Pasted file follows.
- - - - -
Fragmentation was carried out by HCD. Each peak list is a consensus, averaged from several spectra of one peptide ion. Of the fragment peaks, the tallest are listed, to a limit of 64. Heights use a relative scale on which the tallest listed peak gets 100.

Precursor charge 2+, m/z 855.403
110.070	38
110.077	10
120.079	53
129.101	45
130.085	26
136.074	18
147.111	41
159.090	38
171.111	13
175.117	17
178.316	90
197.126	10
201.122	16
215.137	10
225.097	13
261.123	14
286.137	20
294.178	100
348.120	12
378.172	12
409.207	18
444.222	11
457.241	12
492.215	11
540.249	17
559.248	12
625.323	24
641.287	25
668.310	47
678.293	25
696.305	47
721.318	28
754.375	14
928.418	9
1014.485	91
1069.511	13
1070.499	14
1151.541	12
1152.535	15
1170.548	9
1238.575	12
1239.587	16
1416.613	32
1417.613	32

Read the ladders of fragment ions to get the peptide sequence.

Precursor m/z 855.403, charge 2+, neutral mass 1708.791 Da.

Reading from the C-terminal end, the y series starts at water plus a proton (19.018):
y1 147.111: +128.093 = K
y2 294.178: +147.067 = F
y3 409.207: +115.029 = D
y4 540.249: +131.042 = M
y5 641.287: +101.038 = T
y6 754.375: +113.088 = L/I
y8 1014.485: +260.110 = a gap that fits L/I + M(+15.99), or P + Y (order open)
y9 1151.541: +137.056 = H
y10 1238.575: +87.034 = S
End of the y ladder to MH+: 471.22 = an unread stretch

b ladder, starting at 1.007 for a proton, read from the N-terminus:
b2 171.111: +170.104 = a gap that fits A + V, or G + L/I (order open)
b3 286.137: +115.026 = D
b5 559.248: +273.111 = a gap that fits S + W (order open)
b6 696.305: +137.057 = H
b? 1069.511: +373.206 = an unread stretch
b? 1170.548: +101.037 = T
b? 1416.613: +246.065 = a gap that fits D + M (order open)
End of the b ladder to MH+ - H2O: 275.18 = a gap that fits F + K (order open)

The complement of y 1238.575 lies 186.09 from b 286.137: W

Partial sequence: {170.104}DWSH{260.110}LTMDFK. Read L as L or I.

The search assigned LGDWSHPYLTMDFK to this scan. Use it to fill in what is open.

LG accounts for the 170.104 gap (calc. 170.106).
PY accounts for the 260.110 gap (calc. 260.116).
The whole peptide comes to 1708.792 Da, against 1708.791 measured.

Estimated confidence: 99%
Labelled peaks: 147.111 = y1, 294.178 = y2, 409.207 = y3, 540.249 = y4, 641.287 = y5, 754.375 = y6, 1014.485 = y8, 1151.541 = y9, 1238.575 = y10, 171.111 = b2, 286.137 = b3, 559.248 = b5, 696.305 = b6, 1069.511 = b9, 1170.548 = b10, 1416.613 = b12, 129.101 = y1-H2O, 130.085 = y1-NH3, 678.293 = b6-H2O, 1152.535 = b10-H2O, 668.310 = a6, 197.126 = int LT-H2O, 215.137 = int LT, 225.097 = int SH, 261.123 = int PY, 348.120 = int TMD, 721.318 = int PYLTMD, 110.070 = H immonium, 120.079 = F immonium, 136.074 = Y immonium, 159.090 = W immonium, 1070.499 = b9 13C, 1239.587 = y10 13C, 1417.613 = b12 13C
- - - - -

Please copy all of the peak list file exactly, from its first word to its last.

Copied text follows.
Fragmentation was carried out by HCD. Each peak list is a consensus, averaged from several spectra of one peptide ion. Of the fragment peaks, the tallest are listed, to a limit of 64. Heights use a relative scale on which the tallest listed peak gets 100.

Precursor charge 2+, m/z 855.403
110.070	38
110.077	10
120.079	53
129.101	45
130.085	26
136.074	18
147.111	41
159.090	38
171.111	13
175.117	17
178.316	90
197.126	10
201.122	16
215.137	10
225.097	13
261.123	14
286.137	20
294.178	100
348.120	12
378.172	12
409.207	18
444.222	11
457.241	12
492.215	11
540.249	17
559.248	12
625.323	24
641.287	25
668.310	47
678.293	25
696.305	47
721.318	28
754.375	14
928.418	9
1014.485	91
1069.511	13
1070.499	14
1151.541	12
1152.535	15
1170.548	9
1238.575	12
1239.587	16
1416.613	32
1417.613	32

Read the ladders of fragment ions to get the peptide sequence.

Precursor m/z 855.403, charge 2+, neutral mass 1708.791 Da.

Reading from the C-terminal end, the y series starts at water plus a proton (19.018):
y1 147.111: +128.093 = K
y2 294.178: +147.067 = F
y3 409.207: +115.029 = D
y4 540.249: +131.042 = M
y5 641.287: +101.038 = T
y6 754.375: +113.088 = L/I
y8 1014.485: +260.110 = a gap that fits L/I + M(+15.99), or P + Y (order open)
y9 1151.541: +137.056 = H
y10 1238.575: +87.034 = S
End of the y ladder to MH+: 471.22 = an unread stretch

b ladder, starting at 1.007 for a proton, read from the N-terminus:
b2 171.111: +170.104 = a gap that fits A + V, or G + L/I (order open)
b3 286.137: +115.026 = D
b5 559.248: +273.111 = a gap that fits S + W (order open)
b6 696.305: +137.057 = H
b? 1069.511: +373.206 = an unread stretch
b? 1170.548: +101.037 = T
b? 1416.613: +246.065 = a gap that fits D + M (order open)
End of the b ladder to MH+ - H2O: 275.18 = a gap that fits F + K (order open)

The complement of y 1238.575 lies 186.09 from b 286.137: W

Partial sequence: {170.104}DWSH{260.110}LTMDFK. Read L as L or I.

The search assigned LGDWSHPYLTMDFK to this scan. Use it to fill in what is open.

LG accounts for the 170.104 gap (calc. 170.106).
PY accounts for the 260.110 gap (calc. 260.116).
The whole peptide comes to 1708.792 Da, against 1708.791 measured.

Estimated confidence: 99%
Labelled peaks: 147.111 = y1, 294.178 = y2, 409.207 = y3, 540.249 = y4, 641.287 = y5, 754.375 = y6, 1014.485 = y8, 1151.541 = y9, 1238.575 = y10, 171.111 = b2, 286.137 = b3, 559.248 = b5, 696.305 = b6, 1069.511 = b9, 1170.548 = b10, 1416.613 = b12, 129.101 = y1-H2O, 130.085 = y1-NH3, 678.293 = b6-H2O, 1152.535 = b10-H2O, 668.310 = a6, 197.126 = int LT-H2O, 215.137 = int LT, 225.097 = int SH, 261.123 = int PY, 348.120 = int TMD, 721.318 = int PYLTMD, 110.070 = H immonium, 120.079 = F immonium, 136.074 = Y immonium, 159.090 = W immonium, 1070.499 = b9 13C, 1239.587 = y10 13C, 1417.613 = b12 13C